Paloma Picasso

As the daughter of one of the twentieth century's most influential artists, Paloma Picasso (born 1949) hesitated to enter the world of design. She did not want to be compared to her father, nor did she relish the unavoidable notoriety his name would provide. Once she began to show the jewelry she created for Zolotas of Greece in 1971, however, critics were genuinely impressed.

The success of the pieces Picasso produced for Tiffany & Company encouraged Picasso to design and market items ranging from fashion accessories to china. These items, including eyewear, cosmetics, and leather goods, may be identified by their bold shapes and brilliant colors, and are sold and appreciated throughout the world. Picasso's face is just as easily recognized. Posing in glossy magazine advertisements with her perfume, Paloma Picasso, the designer is, according to Hispanic, "her own best model." While Pablo Picasso transformed aesthetic standards in the fine arts, his trend-setting daughter has independently introduced fresh perspectives in fashion design.

Born April 19, 1949, Paloma Picasso has always been surrounded by art and artists. Pablo Picasso, the Spanish painter who was instrumental in the development of cubism, and Françoise Gilot, the French painter, named their daughter after the "paloma, " or dove, that Picasso had created for the posters announcing an International Peace Conference in Paris, France.

As a teenager developing her own tastes and styles, Paloma Picasso was reluctant to pursue artistic goals. "In the beginning, I tried not to think that I would have to do anything artistic, " she related in Hispanic. "From the time I was fourteen, I stopped drawing completely. … I thought, 'I don't want to become a painter like my father, ' but I didn't know what else I wanted to become." Picasso's urge to create soon surpassed her hesitation; she began to study jewelry design and fabrication while still in her teens.

Personal and Business Partnership with Lopez-Cambil

After the elder Picasso died, Paloma Picasso lost interest in designing. "I had given up designing when my father died in 1973, " she recounted to the New York Times. "I didn't feel like doing anything. I just looked at all the paintings, and there was the sense of being overwhelmed." Picasso's father had left no will, and his illegitimate children, Paloma, her brother Claude, and her half-sister Maya, brought suit for their share of the estate, which was valued at $250 million. When Paloma Picasso finally won her share of the inheritance, which was estimated to be close to $90 million, she chose some of her father's works. As the French government had also received a huge sum and a collection of works as taxes from the estate, Picasso consented to assist it in the creation of the Musée Picasso in Paris.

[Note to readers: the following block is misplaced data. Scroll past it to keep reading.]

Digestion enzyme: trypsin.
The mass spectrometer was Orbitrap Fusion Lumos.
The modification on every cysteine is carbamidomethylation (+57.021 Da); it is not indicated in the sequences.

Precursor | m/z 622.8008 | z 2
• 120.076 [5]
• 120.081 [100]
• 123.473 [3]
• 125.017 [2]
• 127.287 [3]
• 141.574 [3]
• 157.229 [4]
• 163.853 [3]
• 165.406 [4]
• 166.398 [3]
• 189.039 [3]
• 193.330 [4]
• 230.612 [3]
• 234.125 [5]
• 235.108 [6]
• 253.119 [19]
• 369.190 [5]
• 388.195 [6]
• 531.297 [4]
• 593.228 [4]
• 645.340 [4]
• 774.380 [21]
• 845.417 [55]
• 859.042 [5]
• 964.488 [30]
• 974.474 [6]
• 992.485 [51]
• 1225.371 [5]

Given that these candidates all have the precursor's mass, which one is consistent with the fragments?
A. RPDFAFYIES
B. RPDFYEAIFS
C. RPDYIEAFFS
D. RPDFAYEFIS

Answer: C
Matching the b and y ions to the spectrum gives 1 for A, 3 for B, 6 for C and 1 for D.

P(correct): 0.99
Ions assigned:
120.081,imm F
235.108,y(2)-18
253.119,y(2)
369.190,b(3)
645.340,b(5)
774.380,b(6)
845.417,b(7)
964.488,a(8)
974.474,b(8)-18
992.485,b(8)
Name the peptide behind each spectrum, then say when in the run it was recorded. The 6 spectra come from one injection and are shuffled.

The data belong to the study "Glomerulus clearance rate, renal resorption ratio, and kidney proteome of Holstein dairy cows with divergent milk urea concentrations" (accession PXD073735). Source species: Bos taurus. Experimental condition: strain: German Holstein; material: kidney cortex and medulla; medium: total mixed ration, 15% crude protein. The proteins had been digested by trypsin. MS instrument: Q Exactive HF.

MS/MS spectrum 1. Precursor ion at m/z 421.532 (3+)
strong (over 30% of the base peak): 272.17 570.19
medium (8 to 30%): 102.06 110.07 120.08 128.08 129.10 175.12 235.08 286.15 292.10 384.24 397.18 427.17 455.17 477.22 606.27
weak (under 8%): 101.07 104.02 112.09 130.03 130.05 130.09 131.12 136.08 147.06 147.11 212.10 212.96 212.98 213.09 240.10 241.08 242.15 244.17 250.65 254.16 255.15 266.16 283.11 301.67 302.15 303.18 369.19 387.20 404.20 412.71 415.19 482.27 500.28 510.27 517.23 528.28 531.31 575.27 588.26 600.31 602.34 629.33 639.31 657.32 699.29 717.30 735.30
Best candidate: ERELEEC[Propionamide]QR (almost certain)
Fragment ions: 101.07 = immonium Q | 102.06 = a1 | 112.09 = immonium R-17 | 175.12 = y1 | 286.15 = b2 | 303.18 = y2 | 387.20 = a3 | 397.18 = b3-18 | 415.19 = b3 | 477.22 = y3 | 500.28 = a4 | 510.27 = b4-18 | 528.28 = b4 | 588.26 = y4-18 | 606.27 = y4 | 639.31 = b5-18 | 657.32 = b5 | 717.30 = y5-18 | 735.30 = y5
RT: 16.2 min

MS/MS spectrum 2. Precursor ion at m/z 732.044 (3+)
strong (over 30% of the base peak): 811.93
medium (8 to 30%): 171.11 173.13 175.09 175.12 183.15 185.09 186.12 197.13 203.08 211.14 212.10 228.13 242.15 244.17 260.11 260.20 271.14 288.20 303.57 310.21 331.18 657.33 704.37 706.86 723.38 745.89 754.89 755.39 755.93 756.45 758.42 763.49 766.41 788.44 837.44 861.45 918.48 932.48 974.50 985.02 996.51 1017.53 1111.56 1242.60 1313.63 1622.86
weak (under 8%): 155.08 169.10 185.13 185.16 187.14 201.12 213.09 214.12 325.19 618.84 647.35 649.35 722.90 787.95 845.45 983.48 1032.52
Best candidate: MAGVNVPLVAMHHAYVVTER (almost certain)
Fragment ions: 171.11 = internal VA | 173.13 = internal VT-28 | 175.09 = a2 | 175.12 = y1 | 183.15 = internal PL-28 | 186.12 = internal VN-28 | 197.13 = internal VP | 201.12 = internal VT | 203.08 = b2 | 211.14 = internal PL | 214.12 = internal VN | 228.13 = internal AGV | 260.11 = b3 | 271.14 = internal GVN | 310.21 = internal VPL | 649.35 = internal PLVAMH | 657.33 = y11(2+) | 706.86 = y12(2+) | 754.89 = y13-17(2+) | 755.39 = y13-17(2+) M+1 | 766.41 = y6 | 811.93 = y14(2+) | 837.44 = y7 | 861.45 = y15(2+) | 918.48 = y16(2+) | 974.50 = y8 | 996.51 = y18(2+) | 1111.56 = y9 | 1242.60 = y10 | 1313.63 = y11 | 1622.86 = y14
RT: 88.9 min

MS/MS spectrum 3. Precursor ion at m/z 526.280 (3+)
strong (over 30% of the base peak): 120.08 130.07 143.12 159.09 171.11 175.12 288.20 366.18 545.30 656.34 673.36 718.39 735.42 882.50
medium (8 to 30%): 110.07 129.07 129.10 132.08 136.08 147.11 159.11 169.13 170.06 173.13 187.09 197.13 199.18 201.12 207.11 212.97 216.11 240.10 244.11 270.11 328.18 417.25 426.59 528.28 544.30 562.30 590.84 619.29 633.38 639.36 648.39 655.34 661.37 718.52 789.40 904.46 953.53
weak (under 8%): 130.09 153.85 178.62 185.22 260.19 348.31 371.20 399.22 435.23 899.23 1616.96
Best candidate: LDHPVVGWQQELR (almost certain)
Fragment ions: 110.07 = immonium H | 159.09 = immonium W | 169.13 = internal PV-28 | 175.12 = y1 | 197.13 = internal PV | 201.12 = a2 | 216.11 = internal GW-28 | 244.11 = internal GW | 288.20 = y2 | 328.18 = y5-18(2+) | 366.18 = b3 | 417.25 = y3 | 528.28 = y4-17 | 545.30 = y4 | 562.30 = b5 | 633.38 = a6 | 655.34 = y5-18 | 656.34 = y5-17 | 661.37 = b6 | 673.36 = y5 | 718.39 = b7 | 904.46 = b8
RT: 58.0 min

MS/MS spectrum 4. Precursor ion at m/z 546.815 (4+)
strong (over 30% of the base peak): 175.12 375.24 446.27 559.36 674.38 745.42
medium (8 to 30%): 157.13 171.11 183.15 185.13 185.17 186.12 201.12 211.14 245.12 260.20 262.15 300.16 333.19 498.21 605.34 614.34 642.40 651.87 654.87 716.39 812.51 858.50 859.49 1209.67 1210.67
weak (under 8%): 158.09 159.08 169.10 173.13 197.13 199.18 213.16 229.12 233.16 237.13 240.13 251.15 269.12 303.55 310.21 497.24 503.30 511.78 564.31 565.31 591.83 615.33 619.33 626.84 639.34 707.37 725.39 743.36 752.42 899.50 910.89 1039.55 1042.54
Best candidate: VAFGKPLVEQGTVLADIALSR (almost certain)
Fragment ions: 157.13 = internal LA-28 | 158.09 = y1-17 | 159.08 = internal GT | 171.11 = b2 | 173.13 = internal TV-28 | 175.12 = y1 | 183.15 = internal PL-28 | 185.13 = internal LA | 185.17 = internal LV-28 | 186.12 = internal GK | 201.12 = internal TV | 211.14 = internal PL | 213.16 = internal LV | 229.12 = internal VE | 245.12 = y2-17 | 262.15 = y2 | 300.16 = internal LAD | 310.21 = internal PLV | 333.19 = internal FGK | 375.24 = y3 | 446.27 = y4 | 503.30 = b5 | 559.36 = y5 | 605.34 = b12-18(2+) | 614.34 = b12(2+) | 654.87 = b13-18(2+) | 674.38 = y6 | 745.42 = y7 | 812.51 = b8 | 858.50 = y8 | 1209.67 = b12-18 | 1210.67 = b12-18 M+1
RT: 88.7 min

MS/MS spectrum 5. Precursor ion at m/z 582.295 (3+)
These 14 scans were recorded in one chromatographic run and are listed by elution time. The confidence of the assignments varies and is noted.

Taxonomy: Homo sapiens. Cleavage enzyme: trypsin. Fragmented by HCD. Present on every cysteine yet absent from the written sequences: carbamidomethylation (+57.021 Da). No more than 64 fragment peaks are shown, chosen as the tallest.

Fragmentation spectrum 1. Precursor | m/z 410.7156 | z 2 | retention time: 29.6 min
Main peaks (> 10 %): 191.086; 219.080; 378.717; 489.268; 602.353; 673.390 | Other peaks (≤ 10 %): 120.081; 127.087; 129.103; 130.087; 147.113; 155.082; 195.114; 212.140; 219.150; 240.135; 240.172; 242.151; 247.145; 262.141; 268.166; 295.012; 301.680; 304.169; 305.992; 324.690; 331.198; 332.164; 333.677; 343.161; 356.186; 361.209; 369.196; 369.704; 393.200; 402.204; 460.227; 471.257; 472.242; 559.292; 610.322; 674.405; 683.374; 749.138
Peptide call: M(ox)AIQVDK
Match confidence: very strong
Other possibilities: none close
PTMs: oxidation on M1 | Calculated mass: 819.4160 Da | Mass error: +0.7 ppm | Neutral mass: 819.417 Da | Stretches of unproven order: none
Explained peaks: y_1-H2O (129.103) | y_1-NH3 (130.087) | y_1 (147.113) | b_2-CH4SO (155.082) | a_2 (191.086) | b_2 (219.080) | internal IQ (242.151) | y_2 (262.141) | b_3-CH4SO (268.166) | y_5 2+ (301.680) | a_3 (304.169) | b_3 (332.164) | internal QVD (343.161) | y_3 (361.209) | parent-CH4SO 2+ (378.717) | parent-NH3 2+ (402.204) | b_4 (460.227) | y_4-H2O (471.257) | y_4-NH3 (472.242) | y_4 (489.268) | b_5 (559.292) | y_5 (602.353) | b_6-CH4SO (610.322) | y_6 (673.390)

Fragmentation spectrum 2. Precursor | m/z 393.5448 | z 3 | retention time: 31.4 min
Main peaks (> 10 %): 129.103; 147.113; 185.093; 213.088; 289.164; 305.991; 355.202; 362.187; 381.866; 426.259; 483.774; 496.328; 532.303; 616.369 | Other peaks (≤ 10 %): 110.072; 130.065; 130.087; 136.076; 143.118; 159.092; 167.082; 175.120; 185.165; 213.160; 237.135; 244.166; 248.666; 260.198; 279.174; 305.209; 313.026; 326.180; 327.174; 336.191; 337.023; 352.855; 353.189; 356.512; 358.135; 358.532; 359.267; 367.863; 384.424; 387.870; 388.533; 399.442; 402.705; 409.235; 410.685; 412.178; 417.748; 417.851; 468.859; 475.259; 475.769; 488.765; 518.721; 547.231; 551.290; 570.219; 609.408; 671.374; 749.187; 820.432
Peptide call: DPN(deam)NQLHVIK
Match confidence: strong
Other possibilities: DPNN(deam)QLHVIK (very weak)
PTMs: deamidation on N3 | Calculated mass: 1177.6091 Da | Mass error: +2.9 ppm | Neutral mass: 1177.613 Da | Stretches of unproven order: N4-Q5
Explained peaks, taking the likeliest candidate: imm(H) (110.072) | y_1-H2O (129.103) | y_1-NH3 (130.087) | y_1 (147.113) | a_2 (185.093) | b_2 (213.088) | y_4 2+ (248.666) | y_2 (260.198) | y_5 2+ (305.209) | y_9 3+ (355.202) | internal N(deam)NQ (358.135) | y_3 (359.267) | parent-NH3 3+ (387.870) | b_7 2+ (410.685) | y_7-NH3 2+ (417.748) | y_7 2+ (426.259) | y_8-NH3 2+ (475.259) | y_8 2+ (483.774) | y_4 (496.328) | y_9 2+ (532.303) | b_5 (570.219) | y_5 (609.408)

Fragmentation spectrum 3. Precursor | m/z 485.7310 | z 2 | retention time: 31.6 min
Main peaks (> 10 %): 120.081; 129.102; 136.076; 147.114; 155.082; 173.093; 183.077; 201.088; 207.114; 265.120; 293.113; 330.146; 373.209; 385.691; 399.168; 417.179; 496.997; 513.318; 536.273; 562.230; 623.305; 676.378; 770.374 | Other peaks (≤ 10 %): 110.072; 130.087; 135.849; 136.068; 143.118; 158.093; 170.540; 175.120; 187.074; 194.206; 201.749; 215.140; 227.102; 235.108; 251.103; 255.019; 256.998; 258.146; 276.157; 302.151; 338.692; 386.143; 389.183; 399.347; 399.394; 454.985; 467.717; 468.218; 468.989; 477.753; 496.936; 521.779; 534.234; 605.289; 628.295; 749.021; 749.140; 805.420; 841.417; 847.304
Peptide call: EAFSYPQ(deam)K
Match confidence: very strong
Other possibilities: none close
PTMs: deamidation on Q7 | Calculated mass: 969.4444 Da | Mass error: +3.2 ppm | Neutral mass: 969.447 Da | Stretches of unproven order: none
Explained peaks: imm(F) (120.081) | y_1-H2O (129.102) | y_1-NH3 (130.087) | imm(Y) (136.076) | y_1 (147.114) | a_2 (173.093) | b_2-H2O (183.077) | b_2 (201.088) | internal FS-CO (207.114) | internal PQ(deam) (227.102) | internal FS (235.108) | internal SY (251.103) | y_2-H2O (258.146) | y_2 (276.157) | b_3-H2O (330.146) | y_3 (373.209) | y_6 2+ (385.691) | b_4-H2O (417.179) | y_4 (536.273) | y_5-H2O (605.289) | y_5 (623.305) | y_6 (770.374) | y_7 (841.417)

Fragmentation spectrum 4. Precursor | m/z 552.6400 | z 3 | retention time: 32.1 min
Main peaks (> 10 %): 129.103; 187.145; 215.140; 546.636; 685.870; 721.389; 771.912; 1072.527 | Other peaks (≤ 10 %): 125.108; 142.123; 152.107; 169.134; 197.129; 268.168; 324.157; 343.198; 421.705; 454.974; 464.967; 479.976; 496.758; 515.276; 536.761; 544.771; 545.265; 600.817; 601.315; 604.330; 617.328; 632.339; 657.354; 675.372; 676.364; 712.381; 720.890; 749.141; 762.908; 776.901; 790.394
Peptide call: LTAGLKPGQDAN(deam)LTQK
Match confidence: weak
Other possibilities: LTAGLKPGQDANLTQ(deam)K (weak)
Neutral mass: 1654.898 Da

Although Picasso had temporarily given up designing, she began another artistic endeavor. She starred in a motion picture that won the Prix de l'Age d'Or, 1974's Immoral Tales (Contes Immorreaux). Directed by Walerian Borowczyk, the movie was praised by critics, and Picasso's performance as a Hungarian countess with eccentric sexual desires was met with enthusiasm. The New York Times reported, "Paloma Picasso, the late Pablo's daughter … has a magnificent figure and a face as beautiful as her father's drawings from his classical period." While Picasso has not since pursued acting, she has often expressed her hope to portray the designer Coco Chanel in a motion picture.

Picasso met the Argentine playwright and director Rafael Lopez-Cambil (known by his pen name, Rafael Lopez-Sanchez) after her father's death. When she began to work again, it was for Lopez-Cambil; Picasso designed the sets for some of his productions. The relationship between Picasso and Lopez-Cambil became personal, and the couple married in 1978.

The wedding was an event. Wearing a red, black, and white Yves St. Laurent original for the ceremony, and a heart-shaped, red, Karl Lagerfeld gown for the disco reception, Picasso once again excited the fashion world. The New York Times stated that during these years, Paloma Picasso had become "something of a muse to Paris couturiers, " and especially to the designers of her wedding gowns. The petite woman had once again impressed the design world.

Association with Tiffany & Company

In 1980, John Loring, senior vice-president of Tiffany & Company, asked Picasso to create jewelry for the company. "When Tiffany's asked me about doing jewelry, I was thrilled, " Picasso told the New York Times. She had always wanted to design for an American store. "I went into all the great jewelry shops of Paris. They are so grand, the salespeople seem to look down on you. As a customer you feel threatened. Tiffany is a great place because all kinds of people come in, just like Woolworth's." The company was equally enthusiastic about Picasso, whose pieces are priced from just over $100 to $500, 000. Loring spoke of her in Hispanic, "Paloma has taken the gaudiness out of jewelry but kept the glitter, " and Henry B. Platt, Tiffany's president, proudly exclaimed in Newsweek that "for the first time, people can hold a Picasso in their hands and try it on."